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How Steel and Aluminum Tariffs will Affect Canada and the US

Posted on 24 July 2018

Here’s the question. Do you really understand all of the chatter around Canadian and American steel and aluminum tariffs? Do you know which industries are going to be affected? Do you know how the average consumer will be affected? Chances are, except for the huge headlines, most of us have little or no understanding about the ramifications. Truth is, we really just need the basics.

The latest headlines are about the United States challenging Canada’s retaliatory tariffs that were meant to respond to American steel and aluminum tariffs. It seems that the Americans didn’t appreciate being “tariffed” by Canada (and other international trading partners). Somehow, the Canadian retaliatory tariffs are considered without justification by the American administration.

Does all the back-and-fourth sound somewhat absurd for steel & aluminum tariffs?

Well – that’s exactly how Canadian officials have described it. They consider Washington’s steel and aluminum tariffs “absurd and illegal” – mainly because Canada is being defined as a national security threat to the United States. Ottawa’s response to the recent steel and aluminum tariffs has been to counter with equivalent tariffs on American steel, aluminum and consumer products.

As for the Americans, they seem to be quite content engaging in trade disputes with everyone – the European Union, Turkey, China, Mexico, and of course, Canada. Suffice to say that tariffs and counter-tariffs will be the focus of international relations between all for some time to come.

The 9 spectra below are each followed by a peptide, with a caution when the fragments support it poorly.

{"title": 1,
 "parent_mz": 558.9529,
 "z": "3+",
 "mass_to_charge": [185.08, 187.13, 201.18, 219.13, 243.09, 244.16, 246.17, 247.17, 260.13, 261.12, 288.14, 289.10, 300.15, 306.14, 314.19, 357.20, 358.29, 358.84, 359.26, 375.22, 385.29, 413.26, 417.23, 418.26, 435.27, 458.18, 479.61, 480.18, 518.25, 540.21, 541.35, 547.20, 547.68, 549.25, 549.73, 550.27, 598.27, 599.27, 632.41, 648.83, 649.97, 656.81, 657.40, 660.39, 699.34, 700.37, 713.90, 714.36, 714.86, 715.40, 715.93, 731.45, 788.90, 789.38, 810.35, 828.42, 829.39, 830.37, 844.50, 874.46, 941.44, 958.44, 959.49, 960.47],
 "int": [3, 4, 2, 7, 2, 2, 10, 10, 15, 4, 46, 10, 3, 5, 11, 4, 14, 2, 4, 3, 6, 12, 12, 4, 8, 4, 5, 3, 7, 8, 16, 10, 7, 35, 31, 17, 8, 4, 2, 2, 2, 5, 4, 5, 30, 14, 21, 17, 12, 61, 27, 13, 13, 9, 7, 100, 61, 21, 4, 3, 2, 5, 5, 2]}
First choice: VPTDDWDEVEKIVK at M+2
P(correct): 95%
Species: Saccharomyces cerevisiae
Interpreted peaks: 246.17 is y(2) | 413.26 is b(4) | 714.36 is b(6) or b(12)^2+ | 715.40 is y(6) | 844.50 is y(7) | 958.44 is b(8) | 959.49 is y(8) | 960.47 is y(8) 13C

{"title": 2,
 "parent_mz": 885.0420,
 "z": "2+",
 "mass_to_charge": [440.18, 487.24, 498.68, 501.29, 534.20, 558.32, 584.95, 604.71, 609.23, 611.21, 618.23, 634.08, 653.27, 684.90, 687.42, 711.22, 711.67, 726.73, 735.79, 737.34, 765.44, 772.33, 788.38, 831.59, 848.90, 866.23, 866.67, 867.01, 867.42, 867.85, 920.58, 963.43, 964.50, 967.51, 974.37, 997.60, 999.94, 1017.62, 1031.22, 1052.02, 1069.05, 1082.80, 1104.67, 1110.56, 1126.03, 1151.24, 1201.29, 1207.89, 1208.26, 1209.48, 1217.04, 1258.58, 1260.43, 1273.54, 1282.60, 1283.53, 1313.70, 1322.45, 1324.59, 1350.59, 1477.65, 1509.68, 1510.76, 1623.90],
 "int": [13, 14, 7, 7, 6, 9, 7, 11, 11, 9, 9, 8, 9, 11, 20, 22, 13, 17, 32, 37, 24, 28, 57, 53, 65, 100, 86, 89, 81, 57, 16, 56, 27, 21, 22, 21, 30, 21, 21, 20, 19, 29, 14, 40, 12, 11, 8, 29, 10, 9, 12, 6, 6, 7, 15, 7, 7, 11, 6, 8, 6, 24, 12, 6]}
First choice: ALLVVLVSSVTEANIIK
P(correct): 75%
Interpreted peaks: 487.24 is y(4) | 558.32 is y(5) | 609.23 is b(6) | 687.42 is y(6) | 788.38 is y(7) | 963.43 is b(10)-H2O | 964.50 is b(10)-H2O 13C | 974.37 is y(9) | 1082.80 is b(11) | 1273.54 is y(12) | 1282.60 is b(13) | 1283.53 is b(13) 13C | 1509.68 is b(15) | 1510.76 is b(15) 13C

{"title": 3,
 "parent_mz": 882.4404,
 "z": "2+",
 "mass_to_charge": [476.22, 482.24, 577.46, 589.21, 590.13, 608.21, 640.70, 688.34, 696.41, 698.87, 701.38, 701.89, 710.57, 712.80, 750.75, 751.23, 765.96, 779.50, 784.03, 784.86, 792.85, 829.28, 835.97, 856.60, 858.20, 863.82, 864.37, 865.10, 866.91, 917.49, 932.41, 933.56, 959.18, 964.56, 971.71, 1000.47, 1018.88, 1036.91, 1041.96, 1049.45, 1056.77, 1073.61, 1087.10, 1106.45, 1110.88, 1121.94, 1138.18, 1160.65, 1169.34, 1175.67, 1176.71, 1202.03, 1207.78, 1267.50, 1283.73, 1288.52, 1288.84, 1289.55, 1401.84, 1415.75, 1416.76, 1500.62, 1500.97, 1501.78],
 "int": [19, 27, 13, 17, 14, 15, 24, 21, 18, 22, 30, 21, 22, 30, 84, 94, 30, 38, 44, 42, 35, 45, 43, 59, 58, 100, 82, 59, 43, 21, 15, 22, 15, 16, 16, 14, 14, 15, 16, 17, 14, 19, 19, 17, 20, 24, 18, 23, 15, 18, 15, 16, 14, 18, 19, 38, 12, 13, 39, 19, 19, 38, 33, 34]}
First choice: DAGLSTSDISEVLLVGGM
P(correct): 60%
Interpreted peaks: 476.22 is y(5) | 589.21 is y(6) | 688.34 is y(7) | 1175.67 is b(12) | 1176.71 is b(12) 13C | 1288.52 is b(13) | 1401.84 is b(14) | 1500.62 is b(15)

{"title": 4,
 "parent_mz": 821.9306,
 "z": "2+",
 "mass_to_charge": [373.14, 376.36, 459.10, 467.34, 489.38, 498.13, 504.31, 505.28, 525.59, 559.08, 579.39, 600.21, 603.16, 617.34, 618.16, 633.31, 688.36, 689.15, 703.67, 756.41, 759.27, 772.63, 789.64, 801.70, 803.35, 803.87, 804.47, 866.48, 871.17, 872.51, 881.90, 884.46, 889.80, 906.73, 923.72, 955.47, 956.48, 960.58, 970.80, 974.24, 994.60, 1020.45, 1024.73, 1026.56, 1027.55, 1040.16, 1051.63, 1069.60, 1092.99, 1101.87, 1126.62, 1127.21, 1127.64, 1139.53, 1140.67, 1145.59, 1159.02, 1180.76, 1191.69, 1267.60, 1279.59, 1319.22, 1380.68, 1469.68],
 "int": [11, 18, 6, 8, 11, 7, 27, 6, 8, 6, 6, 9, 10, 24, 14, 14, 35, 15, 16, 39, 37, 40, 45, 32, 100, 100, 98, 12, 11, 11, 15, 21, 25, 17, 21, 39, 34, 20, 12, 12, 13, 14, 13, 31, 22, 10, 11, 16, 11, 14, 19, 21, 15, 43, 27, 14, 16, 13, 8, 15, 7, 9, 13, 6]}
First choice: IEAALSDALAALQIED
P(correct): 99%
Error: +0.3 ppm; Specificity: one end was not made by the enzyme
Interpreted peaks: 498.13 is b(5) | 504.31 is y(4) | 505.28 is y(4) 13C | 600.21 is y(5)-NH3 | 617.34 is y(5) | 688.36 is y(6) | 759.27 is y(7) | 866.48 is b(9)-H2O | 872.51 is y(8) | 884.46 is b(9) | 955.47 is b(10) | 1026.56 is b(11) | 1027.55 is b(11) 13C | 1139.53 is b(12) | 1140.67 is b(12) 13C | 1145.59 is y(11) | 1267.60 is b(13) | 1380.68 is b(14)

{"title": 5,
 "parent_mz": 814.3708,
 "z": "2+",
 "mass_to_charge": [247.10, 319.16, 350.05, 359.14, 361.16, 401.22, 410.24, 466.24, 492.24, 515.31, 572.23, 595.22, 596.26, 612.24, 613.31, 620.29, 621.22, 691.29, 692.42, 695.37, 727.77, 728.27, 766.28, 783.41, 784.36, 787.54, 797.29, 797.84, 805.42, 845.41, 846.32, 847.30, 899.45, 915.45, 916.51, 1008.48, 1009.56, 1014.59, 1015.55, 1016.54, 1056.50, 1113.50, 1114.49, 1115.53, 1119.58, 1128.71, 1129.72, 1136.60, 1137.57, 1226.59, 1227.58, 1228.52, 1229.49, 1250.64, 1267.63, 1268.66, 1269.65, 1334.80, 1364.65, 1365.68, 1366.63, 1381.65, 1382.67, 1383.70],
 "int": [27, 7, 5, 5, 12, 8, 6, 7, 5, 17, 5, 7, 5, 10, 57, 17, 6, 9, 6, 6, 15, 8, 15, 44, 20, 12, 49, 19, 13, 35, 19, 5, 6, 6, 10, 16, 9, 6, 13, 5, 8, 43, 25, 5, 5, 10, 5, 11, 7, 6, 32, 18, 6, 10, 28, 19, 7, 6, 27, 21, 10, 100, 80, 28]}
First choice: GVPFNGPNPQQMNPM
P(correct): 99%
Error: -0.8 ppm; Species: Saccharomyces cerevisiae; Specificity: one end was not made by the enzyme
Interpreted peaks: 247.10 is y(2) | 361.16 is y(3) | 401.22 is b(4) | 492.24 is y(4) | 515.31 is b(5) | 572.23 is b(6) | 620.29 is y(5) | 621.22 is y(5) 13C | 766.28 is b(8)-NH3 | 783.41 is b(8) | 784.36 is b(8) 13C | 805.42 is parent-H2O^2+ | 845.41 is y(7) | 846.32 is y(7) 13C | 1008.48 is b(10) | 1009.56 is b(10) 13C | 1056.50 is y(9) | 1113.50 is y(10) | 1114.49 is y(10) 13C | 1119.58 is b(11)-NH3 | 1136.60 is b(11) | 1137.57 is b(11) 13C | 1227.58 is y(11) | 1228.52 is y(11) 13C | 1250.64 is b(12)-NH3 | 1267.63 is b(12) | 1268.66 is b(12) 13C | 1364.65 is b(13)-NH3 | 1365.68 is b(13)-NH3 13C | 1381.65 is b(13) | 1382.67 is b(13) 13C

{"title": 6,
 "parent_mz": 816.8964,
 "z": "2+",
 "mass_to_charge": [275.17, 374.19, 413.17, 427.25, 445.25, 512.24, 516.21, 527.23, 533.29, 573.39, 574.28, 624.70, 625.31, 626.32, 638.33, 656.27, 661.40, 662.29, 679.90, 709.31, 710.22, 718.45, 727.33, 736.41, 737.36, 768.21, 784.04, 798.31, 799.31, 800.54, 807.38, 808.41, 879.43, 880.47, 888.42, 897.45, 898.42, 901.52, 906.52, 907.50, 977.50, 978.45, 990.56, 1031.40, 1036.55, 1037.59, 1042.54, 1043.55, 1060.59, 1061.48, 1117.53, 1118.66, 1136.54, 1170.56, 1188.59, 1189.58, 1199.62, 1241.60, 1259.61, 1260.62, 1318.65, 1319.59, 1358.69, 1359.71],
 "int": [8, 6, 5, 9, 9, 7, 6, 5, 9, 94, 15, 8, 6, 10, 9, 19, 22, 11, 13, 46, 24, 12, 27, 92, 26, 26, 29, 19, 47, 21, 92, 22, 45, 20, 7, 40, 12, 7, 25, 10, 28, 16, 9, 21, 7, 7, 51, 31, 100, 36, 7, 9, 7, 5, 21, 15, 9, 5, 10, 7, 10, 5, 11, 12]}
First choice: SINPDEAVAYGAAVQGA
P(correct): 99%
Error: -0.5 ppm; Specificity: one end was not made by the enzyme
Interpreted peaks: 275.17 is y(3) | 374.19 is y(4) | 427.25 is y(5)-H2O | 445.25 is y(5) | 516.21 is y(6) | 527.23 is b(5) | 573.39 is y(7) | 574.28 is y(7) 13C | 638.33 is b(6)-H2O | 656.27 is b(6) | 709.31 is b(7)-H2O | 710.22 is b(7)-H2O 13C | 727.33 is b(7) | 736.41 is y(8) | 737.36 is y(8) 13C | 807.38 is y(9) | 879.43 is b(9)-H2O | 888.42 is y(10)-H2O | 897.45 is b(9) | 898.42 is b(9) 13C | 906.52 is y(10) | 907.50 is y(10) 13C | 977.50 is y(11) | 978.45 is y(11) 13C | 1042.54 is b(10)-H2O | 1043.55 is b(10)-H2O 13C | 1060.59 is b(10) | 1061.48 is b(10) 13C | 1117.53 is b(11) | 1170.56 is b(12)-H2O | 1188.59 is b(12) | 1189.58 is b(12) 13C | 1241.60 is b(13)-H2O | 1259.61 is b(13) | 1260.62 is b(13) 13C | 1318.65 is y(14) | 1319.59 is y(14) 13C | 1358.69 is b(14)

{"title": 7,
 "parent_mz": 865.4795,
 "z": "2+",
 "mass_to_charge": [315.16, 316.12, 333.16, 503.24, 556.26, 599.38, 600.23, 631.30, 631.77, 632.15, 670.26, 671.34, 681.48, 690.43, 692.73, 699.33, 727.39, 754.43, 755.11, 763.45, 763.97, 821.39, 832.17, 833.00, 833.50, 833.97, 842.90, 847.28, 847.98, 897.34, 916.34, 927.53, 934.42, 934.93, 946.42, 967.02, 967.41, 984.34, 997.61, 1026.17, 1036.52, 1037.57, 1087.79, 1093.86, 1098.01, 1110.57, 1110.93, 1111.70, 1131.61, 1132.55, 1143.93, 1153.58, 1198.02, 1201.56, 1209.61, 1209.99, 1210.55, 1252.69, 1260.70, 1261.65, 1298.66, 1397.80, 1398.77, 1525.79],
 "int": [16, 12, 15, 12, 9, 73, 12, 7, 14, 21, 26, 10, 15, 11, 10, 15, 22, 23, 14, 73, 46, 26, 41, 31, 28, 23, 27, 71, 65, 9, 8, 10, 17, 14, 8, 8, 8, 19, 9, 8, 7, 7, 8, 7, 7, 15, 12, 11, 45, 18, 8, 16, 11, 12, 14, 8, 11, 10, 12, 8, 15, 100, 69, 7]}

Different interpretations of international trade laws

Clearly, there are different interpretations of international trade laws among the trading nations. And this makes it difficult to resolve the disputes, whether through legal channels or through the World Trade Organization. The underlying issue, and one that most nations agree, is overproduction and overcapacity throughout the world. And naturally, every country wants to protect their own interests, safeguard their own industries, and avoid any negative effects on national employment. For Canada, these cross-border tensions are affecting the overall trading relationship – including the renegotiation of NAFTA (North American Free Trade Agreement).

Is there a potential for more tariffs on the horizon?

With talk about impending tariffs in the automotive sector, there is fear that added levies on the Canada-U.S. auto sector would pose far more damage to the economy than steel and aluminum tariffs. Ontario in particular would suffer the most significant economic blow in Canada. Here again, the idea of a “national security threat” is something that the Ontario government and the Canadian government will vigorously argue against. On the contrary, America and Canada have a historic trading relationship, sharing many of the same business and commercial goals. On this front, both the federal government and the newly elected provincial government are together.

The big question remains unanswered. What’s next?

The experts say that trade wars will escalate, although it’s hard to anticipate who will take the biggest hit. The idea for the USA is to “buy American, hire American, and make American”. And while this isn’t good news for Canada (at least with steel and aluminum tariffs), the neighbours down south cannot possibly produce enough steel and aluminum to satiate their demand. How this aspect of the trade war unravels will depend more on the personalities than the metals.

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